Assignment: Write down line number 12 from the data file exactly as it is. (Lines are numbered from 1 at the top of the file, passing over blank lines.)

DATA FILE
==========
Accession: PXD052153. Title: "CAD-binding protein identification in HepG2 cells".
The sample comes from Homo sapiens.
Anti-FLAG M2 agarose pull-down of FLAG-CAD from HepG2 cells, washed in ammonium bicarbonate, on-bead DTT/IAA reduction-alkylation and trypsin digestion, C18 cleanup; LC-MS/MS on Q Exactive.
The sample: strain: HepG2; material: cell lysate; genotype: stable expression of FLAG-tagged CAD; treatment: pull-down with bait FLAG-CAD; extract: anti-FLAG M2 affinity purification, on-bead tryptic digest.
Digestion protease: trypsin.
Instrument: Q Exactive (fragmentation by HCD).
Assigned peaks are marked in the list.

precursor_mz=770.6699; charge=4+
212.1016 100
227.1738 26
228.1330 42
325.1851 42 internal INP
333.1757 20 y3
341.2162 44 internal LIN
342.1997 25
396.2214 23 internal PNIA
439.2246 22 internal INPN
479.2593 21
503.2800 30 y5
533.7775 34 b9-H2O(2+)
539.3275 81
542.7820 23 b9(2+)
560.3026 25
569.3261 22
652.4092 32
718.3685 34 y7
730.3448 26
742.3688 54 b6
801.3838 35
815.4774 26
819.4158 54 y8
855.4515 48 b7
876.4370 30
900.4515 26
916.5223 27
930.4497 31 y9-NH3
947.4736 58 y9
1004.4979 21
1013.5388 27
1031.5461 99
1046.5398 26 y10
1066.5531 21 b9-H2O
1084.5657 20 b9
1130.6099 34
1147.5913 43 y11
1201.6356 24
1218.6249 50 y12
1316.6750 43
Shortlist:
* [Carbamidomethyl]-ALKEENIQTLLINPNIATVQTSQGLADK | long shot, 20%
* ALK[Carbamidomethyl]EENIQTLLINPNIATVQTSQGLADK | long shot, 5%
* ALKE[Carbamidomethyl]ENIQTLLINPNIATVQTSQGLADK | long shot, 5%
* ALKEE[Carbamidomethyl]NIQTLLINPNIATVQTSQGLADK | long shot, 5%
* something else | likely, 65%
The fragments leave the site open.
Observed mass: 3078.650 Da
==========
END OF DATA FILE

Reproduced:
325.1851 42 internal INP